Intermountain Ski Hall Of Fame Sets Induction Ceremonies For Next Month
The Intermountain Ski Hall of Fame will be hosting a special ceremony next month.
The organization will not only celebrate three inductees for 2021, but also the three honorees for 2020.
The ceremonies will be held August 25th at the Alf Engen Ski Museum in the Utah Olympic Park.
Museum Director Connie Nelson reminded KPCW that last year’s induction had to be canceled, like many other events during the pandemic.
The inductees for 2020 all have important connections to Utah skiing. Randy Montgomery was the head of Ski Utah and helped prepare for the 2002 Olympics as the director of the Utah Sports Authority.
Howard Petersen was a major figure behind the development of the Soldier Hollow Olympic cross-country venue near Midway.
And Larry Warren was a Salt Lake TV journalist for over 40 years, has written ski histories, and was a General Manager for KPCW.
The inductees for 2021 include Bruce Tremper, who has directed the Utah Avalanche Center for nearly three years; Leif Odmark, who was a long-time activist for skiing in Sun Valley Idaho; and Wesley “Wes” Deist, who was a ski coach and educator for 50 years in the Idaho Falls area.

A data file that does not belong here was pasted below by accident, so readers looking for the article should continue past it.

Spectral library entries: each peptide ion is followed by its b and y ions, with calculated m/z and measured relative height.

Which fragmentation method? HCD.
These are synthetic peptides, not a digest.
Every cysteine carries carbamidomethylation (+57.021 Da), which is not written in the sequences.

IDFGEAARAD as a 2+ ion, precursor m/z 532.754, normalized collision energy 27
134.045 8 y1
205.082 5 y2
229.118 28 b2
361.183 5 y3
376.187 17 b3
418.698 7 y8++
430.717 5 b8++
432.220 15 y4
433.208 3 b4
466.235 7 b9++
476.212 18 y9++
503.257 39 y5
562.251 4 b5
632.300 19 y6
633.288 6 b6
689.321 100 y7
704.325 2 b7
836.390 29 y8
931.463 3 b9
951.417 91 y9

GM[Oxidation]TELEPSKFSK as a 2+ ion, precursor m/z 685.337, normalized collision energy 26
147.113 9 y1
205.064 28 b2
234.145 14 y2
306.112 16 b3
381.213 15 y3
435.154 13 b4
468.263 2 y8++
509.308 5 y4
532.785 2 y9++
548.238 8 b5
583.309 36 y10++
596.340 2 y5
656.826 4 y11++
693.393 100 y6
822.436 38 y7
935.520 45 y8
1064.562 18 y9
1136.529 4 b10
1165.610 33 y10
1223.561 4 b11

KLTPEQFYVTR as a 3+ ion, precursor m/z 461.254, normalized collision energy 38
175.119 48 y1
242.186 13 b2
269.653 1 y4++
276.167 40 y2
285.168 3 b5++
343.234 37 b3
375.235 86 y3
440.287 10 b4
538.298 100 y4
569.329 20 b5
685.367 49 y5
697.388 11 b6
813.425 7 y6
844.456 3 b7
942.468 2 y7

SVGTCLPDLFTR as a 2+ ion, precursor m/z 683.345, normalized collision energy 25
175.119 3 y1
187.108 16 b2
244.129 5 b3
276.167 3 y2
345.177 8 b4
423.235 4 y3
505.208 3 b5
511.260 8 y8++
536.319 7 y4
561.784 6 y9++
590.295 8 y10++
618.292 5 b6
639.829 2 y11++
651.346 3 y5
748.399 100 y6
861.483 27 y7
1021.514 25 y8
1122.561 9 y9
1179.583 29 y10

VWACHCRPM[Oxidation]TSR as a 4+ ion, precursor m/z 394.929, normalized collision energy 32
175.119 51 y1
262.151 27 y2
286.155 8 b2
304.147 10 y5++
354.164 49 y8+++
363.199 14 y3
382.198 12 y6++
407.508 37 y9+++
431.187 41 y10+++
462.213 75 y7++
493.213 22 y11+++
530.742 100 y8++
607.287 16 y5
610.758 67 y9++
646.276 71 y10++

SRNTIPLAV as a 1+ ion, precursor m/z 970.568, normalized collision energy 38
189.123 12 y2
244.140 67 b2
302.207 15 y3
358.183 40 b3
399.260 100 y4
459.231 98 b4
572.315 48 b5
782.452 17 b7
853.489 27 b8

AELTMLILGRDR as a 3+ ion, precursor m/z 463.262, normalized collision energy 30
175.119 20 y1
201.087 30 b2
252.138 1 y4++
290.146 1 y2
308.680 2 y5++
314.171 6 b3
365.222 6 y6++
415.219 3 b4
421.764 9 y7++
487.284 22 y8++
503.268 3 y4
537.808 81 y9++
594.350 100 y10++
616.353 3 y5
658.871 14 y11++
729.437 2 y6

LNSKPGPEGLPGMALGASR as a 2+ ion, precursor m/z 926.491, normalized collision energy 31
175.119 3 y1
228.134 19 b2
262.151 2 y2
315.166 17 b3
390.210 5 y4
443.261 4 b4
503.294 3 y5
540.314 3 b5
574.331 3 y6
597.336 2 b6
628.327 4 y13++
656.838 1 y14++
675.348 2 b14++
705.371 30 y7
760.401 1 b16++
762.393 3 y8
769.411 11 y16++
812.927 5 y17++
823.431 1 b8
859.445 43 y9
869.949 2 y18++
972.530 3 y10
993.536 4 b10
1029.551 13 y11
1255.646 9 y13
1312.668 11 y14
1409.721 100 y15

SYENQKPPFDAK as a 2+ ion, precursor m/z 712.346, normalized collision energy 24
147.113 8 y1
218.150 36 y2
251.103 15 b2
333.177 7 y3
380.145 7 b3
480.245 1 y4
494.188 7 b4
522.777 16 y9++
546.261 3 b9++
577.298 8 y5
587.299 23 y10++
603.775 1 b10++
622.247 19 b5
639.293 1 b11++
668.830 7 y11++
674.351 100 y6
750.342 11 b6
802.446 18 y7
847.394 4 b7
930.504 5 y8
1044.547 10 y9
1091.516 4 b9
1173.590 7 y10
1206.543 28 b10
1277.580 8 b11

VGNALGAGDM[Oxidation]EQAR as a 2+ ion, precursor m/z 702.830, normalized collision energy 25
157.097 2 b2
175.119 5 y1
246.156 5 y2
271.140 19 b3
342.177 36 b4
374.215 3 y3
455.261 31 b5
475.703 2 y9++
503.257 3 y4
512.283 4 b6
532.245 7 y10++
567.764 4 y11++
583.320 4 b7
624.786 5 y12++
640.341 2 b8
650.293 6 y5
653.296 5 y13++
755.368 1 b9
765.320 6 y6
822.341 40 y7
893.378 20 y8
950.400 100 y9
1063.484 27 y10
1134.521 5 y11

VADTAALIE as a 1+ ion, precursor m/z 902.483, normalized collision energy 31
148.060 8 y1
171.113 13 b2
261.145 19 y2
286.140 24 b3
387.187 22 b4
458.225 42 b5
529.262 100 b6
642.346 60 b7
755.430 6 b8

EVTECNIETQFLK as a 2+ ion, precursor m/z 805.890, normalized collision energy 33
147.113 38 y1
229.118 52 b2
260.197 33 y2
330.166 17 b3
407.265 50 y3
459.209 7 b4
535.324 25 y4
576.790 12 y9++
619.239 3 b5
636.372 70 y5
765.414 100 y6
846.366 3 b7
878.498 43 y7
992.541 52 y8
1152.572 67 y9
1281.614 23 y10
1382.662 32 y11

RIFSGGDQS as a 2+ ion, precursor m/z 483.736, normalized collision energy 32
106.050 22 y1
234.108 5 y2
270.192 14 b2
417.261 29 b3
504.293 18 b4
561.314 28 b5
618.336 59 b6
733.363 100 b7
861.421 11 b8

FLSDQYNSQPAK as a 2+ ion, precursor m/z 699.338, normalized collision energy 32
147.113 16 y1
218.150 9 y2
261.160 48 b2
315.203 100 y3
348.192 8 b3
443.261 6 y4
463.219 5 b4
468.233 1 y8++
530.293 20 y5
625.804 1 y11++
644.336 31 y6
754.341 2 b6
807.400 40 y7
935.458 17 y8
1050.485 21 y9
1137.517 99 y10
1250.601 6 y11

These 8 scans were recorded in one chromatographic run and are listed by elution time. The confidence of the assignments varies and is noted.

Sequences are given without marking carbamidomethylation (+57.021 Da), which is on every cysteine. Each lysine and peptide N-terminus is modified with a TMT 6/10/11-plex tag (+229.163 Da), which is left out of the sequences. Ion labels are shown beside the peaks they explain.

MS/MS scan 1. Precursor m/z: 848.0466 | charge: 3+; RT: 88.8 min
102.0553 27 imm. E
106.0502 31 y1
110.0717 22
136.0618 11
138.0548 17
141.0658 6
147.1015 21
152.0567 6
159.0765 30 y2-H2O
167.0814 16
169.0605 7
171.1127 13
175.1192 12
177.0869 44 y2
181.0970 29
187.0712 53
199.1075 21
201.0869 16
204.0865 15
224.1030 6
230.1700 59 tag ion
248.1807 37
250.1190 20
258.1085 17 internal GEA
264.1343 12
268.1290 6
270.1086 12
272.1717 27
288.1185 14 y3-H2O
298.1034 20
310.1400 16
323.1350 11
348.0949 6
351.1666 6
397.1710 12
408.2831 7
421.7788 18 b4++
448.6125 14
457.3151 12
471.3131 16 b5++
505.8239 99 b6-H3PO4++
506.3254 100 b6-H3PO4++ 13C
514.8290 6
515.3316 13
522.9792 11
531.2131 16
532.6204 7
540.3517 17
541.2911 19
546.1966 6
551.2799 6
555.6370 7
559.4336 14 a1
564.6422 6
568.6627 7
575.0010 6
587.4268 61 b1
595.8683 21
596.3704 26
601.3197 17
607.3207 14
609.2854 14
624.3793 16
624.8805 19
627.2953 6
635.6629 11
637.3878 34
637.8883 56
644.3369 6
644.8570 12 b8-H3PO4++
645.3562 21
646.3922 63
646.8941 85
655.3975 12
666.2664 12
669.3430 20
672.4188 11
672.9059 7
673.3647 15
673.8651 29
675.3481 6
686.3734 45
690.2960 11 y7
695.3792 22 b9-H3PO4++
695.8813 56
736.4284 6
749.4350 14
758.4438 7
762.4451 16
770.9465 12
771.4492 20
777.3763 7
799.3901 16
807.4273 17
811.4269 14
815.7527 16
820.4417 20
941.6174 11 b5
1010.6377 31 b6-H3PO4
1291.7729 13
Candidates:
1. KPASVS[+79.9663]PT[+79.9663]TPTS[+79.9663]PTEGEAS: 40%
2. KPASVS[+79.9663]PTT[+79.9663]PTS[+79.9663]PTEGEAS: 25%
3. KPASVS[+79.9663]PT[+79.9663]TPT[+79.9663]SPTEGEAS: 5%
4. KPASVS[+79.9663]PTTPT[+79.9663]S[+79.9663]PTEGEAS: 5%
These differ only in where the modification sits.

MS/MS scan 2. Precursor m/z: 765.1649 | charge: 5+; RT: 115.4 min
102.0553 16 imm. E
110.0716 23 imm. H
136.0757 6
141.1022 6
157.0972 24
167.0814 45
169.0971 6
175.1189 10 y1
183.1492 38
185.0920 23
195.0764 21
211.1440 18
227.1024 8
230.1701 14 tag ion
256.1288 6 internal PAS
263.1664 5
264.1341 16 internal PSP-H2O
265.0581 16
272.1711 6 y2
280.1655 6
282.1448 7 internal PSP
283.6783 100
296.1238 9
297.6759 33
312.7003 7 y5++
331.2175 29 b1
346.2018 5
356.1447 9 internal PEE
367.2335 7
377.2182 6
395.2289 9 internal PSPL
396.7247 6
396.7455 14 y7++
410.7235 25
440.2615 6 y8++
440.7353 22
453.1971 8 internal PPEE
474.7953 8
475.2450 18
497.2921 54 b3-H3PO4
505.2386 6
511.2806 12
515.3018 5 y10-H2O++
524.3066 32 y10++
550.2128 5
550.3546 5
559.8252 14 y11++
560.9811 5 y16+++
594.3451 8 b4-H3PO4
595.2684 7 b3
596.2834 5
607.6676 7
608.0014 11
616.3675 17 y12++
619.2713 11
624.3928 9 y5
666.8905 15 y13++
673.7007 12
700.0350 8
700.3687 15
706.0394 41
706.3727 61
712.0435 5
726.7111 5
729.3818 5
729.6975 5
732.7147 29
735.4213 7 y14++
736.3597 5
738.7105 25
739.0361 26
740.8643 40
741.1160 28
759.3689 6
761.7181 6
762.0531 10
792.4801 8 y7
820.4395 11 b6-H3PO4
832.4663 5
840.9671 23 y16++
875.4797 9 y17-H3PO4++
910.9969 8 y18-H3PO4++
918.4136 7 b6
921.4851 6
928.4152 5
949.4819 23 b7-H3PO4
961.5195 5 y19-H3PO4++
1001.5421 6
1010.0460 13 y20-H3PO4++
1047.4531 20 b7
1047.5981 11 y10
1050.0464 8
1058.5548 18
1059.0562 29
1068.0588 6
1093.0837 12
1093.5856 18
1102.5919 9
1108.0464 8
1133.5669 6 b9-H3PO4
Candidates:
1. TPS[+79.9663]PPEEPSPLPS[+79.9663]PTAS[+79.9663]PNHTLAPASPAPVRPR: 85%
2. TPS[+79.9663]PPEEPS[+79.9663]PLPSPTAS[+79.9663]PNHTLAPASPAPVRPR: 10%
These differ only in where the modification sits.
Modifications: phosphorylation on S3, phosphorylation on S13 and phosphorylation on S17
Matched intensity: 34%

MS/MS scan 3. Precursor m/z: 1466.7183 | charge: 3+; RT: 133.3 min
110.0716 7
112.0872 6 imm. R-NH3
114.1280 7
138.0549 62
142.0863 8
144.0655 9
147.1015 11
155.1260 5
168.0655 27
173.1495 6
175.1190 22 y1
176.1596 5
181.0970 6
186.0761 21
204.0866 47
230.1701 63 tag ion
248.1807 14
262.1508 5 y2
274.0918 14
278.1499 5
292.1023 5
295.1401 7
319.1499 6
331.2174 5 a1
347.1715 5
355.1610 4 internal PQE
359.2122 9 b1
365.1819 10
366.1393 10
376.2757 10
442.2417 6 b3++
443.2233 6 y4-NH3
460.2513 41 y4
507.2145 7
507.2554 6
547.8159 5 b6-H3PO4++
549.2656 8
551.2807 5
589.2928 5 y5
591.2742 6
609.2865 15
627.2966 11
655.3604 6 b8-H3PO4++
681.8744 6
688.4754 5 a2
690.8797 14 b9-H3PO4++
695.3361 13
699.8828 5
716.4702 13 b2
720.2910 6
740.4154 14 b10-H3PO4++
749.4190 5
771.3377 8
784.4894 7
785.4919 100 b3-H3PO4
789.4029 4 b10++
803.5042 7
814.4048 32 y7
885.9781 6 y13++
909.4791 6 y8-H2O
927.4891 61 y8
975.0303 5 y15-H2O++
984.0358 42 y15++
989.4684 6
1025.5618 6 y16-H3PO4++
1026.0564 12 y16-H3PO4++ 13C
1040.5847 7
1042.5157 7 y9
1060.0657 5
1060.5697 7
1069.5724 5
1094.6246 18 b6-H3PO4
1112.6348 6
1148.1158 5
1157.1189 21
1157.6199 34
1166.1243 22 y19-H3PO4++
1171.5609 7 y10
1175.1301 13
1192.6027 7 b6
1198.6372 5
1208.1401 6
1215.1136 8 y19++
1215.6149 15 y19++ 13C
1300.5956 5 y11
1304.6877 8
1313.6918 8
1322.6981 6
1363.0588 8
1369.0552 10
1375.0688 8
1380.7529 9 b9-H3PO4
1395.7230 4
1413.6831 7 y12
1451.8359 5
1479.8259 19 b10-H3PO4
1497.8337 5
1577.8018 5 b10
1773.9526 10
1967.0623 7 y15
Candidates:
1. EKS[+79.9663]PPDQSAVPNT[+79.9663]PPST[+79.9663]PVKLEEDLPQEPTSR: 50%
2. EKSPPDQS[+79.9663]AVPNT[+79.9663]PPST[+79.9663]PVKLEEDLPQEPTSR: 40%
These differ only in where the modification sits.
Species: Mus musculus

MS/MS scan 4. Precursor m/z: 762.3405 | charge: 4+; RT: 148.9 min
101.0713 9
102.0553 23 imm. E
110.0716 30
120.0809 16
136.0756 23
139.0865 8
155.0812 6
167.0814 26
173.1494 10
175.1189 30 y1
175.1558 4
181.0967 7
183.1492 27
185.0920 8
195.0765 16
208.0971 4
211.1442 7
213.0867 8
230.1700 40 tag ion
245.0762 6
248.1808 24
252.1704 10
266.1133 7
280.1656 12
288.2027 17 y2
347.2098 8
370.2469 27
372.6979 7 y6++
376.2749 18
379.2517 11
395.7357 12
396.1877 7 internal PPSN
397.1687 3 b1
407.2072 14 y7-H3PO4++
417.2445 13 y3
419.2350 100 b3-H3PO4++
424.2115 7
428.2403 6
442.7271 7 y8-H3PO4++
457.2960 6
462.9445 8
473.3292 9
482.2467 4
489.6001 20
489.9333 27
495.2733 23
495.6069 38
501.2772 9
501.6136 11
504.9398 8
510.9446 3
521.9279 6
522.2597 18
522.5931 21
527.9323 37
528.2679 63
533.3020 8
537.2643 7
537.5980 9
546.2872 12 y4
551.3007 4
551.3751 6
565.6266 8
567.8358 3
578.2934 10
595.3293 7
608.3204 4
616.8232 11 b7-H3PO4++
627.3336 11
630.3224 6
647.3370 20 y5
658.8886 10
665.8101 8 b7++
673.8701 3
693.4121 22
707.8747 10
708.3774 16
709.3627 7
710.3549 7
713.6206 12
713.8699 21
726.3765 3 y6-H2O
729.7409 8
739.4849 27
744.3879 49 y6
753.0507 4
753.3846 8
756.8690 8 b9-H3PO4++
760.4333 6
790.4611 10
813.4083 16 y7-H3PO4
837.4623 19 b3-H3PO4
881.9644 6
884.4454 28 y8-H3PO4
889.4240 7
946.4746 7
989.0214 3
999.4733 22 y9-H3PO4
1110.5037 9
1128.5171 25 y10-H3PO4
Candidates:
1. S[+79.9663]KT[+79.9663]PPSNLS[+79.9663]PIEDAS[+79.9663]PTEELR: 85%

The inductees are deceased, except for Tremper and Warren.
Nelson said tickets for the induction ceremony are $100. You can go online to engenmuseum.org/register.
Both Nelson and Larry Warren said they support an effort in Utah to once again host the Winter Olympics.
Warren said it’s a good idea, and we don’t need to do it to boost growth in the area.
“I think Park City is so on the map that hosting Olympics again really isn’t gonna inspire a new round of growth. I could be wrong. I look at it as just an incredibly fun, community-building event that has a long run-up. But the actual inconvenience, as some people would call it, or the actual fun, as most people would call it, only lasts ten days, two weeks, and it goes away again. So I just think the Olympics is such an inspiring event that—sure, I’d love to see it come around again in my lifetime.”
He added that Utah has established a record different from many other Olympic locations. The venues built for 2002 have maintained an ongoing legacy, as training centers for young athletes and as tourist attractions.
“The Olympics, rightly so, have been criticized for the wretched excess of building opulent venues that are used for a couple of weeks and then they have no after-use. But Utah is the shining example of, if you plan it right and you build in the right place, you will have, after use, an Olympic Park and speed-skating oval and Soldier Hollow are all as busy as they were during the Olympics. They’re all successful venues that have managed to sustain themselves.”
Larry Warren—newsman, historian and 2020 inductee to the Intermountain Ski Hall of Fame.